A Utahn helping refugees in Macedonia says most Kosovars left in that republic are agonizing about whether to start home now, wait until land mines can be cleared or resettle abroad.
"Those returning are doing so by every mode possible," Gerald Brown told the Deseret News. "Many take cabs, some drive tractors they managed to get into Macedonia, many walk. Some villages hire buses."Brown, 48, works for the International Organization of Migration, a nonprofit group that specializes in providing services to refugees. He is stationed at the Skopje, Macedonia, processing center, a converted hog farm.
His wife, Mary, and their 2 1/2-year-old-son, Jack, live in Kanab.
He and his family moved from New York City to southern Utah last October, as his wife is a native Utahn and her parents recently retired to Kanab. In early April, colleagues he met during other work abroad with refugees called and asked him to join the effort to help Kosovars in Macedonia.
From Thursday through Tuesday, Brown answered questions that the Deseret News posed by e-mail.
The Skopje processing center serves all refugees in Macedonia who are going to the United States for resettlement. Across the street are two large refugee camps, the Stenkovec I and Stenkovec II camps, which President Clinton visited Tuesday.
During his interviews with refugees, Brown heard shocking stories of Serb cruelty. One youth said he learned his home had been burned to the ground by watching news coverage on Macedonian television.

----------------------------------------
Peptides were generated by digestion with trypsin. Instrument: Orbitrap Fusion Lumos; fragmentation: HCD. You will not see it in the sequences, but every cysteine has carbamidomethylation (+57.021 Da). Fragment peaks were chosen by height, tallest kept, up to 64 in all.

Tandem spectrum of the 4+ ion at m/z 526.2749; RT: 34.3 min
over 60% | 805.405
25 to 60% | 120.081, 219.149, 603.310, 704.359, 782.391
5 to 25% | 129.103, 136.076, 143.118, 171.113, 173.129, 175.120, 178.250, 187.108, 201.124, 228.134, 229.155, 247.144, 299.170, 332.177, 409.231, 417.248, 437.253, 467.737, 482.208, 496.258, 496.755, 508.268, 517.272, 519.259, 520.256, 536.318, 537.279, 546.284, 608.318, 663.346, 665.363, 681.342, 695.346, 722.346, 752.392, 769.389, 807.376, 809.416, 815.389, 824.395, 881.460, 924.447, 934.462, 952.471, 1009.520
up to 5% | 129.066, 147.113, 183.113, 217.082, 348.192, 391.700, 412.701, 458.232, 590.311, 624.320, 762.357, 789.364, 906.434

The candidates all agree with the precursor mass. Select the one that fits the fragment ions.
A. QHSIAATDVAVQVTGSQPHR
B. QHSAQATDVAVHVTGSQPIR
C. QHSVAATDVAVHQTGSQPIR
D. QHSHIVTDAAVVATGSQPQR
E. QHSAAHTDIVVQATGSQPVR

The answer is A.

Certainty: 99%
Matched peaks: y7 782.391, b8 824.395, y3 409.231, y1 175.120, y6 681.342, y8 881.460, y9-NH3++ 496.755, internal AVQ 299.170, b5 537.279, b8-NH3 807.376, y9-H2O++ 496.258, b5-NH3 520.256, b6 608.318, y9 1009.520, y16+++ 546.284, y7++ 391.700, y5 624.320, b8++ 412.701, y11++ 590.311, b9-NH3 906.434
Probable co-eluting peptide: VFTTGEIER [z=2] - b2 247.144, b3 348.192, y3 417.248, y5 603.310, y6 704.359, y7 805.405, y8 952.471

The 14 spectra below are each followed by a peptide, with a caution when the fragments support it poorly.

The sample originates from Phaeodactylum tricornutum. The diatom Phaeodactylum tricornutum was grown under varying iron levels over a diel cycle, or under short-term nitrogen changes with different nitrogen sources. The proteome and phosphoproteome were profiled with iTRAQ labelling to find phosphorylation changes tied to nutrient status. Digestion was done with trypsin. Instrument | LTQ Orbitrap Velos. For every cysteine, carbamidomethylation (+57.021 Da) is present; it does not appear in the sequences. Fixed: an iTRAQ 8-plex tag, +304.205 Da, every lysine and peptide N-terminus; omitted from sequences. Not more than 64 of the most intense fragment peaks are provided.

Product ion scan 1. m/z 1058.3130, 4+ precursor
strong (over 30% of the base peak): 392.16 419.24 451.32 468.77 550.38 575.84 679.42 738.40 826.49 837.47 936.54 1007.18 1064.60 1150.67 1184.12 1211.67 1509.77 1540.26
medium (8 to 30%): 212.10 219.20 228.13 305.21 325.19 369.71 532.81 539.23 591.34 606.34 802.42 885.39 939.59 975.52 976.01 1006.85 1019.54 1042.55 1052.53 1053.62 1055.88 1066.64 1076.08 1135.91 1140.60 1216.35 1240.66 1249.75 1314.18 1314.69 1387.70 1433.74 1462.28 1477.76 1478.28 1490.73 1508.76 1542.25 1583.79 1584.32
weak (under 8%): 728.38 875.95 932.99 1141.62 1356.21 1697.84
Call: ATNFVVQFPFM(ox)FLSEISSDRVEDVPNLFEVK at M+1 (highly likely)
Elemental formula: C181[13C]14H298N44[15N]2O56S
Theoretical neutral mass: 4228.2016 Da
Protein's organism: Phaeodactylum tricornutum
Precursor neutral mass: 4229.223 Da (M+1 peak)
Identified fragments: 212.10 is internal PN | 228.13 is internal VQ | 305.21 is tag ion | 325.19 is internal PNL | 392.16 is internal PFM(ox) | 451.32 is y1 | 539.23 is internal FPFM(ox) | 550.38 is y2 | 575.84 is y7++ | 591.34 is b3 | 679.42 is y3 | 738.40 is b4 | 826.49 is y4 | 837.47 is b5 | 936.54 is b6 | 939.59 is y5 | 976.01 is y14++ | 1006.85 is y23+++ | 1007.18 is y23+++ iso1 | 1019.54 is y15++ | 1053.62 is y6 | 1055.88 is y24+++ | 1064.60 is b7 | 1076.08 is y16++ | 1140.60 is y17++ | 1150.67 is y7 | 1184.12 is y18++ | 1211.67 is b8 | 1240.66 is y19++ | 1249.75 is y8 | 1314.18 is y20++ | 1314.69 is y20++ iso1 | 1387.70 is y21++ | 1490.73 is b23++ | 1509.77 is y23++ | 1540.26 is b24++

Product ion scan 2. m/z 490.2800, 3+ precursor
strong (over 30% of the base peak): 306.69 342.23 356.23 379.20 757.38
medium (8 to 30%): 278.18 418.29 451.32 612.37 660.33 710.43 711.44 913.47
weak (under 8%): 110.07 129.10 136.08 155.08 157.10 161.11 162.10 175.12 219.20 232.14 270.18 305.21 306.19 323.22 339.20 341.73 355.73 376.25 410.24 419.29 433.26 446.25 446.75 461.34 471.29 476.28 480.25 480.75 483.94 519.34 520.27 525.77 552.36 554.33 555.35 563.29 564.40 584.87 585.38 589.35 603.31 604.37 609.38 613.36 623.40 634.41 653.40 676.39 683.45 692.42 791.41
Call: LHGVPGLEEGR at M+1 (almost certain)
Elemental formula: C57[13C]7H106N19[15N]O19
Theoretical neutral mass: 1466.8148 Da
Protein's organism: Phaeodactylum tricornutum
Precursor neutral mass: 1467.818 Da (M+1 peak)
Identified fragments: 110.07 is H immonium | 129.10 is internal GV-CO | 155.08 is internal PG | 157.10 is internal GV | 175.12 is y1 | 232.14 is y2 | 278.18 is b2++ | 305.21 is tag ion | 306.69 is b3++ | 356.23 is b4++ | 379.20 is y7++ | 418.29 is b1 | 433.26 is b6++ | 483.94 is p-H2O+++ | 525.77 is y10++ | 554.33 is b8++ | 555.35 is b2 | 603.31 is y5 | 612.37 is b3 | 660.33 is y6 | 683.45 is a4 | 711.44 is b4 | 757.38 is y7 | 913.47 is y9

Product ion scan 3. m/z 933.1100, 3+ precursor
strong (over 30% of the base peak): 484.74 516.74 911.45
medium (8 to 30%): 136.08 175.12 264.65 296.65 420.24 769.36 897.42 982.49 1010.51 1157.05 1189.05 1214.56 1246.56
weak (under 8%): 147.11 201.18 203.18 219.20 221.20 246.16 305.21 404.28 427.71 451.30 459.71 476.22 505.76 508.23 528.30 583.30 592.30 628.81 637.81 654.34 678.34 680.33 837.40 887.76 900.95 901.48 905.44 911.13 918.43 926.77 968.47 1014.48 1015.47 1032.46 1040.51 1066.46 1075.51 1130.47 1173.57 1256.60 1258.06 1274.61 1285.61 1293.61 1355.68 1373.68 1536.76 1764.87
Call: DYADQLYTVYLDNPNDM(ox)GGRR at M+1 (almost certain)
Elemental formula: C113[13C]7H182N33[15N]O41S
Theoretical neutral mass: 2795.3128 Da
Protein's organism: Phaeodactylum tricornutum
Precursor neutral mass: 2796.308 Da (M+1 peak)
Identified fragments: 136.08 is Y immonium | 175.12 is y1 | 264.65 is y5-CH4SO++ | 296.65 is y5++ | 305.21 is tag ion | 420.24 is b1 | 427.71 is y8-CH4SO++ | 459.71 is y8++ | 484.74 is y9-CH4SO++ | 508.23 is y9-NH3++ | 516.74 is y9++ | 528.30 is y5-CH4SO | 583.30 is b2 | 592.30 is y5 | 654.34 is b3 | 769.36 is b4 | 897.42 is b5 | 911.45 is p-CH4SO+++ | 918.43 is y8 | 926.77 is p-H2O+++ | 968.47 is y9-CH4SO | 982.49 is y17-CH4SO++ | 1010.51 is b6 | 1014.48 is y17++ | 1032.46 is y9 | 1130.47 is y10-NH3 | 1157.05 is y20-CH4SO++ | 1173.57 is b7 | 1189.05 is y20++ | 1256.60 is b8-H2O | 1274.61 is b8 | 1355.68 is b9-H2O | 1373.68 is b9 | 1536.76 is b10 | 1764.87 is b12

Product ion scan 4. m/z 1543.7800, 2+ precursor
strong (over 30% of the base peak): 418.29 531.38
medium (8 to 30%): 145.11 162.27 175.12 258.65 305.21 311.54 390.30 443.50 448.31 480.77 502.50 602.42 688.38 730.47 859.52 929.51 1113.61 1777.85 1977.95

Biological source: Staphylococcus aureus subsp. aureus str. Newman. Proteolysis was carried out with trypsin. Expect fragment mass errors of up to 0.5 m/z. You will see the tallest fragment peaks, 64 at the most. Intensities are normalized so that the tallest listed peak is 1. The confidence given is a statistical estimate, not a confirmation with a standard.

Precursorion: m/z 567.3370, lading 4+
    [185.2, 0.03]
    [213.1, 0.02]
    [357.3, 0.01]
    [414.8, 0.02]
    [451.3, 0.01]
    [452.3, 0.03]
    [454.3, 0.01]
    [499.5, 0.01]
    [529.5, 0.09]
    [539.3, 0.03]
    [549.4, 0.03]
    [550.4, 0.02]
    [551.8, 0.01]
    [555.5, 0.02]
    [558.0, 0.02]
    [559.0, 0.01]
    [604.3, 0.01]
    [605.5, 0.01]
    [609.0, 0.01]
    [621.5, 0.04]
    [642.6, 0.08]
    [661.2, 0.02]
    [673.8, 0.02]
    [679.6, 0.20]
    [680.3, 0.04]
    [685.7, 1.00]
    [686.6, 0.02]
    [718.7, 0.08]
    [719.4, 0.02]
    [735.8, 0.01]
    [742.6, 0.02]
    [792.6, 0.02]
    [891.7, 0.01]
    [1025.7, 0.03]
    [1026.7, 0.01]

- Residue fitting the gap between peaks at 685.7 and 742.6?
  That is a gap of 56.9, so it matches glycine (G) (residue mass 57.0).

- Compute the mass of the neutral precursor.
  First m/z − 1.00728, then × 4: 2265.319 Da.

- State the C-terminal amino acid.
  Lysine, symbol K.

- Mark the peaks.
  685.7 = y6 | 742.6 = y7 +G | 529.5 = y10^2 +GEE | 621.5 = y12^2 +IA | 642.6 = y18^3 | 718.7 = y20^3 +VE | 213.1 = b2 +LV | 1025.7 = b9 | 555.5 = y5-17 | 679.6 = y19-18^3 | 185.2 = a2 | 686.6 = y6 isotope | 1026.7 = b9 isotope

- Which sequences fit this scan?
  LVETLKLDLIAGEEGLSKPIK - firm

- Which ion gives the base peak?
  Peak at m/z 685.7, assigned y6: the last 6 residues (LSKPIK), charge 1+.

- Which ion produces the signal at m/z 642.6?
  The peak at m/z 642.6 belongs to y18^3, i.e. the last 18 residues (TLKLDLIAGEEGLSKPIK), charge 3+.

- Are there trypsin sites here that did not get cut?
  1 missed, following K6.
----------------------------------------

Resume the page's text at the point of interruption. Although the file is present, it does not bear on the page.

"He later learned from neighbors who had made their ways safely to Macedonia that his parents and brothers had been murdered by Serb paramilitary before the house was burned," Brown said.
Two months ago, a woman saw her husband and two sons taken from their home by Serb military forces. She has not heard from them since.
"The cruelty of the Serbs in Kosovo is striking," Brown wrote. They didn't simply kill people. They often taunted and tortured their victims first. Often the perpetrators were young, drunken men who were whipped into a frenzy by their paramilitary leaders, he said.
At the height of the refugee crisis, about 250,000 ethnic Albanians from Kosovo were in camps in Macedonia, Brown said. But since Serb troops began withdrawing from Kosovo, he said, many people have returned to Kosovo.
NATO experts and humanitarian agencies hoped that more people would wait before returning. According to Brown, they worried that the returnees would face hazards from land mines, Serb troops, booby traps and other dangers.
"No one knows for sure how many have returned already," he wrote to the Deseret News. Meanwhile, the program to resettle refugees in the United States continues at a significantly slower pace.
"A refugee lady with a scared face asked me last Thursday, after I had finished taking information from her family in preparation for the INS (Immigration and Naturalization Service) interview, if she might ask a question," Brown said. She then asked "if she and her family would be allowed to keep their clothes in the United States.
"I sought clarification and learned that there was a rumor among the refugees in Stenkovec II that all refugee clothing was taken away, upon entry in the United States, and burned. Heads were purportedly shaven as well."
Brown did his best to put the fears to rest. "All these poor folks need is one more thing to worry about," he said.
What allowed the nightmare to happen? According to Brown, it was "years of ethnic hatred, plus an authoritarian leader willing to increase his wealth and power, plus testosterone and alcohol, plus a world willing to stand by and watch."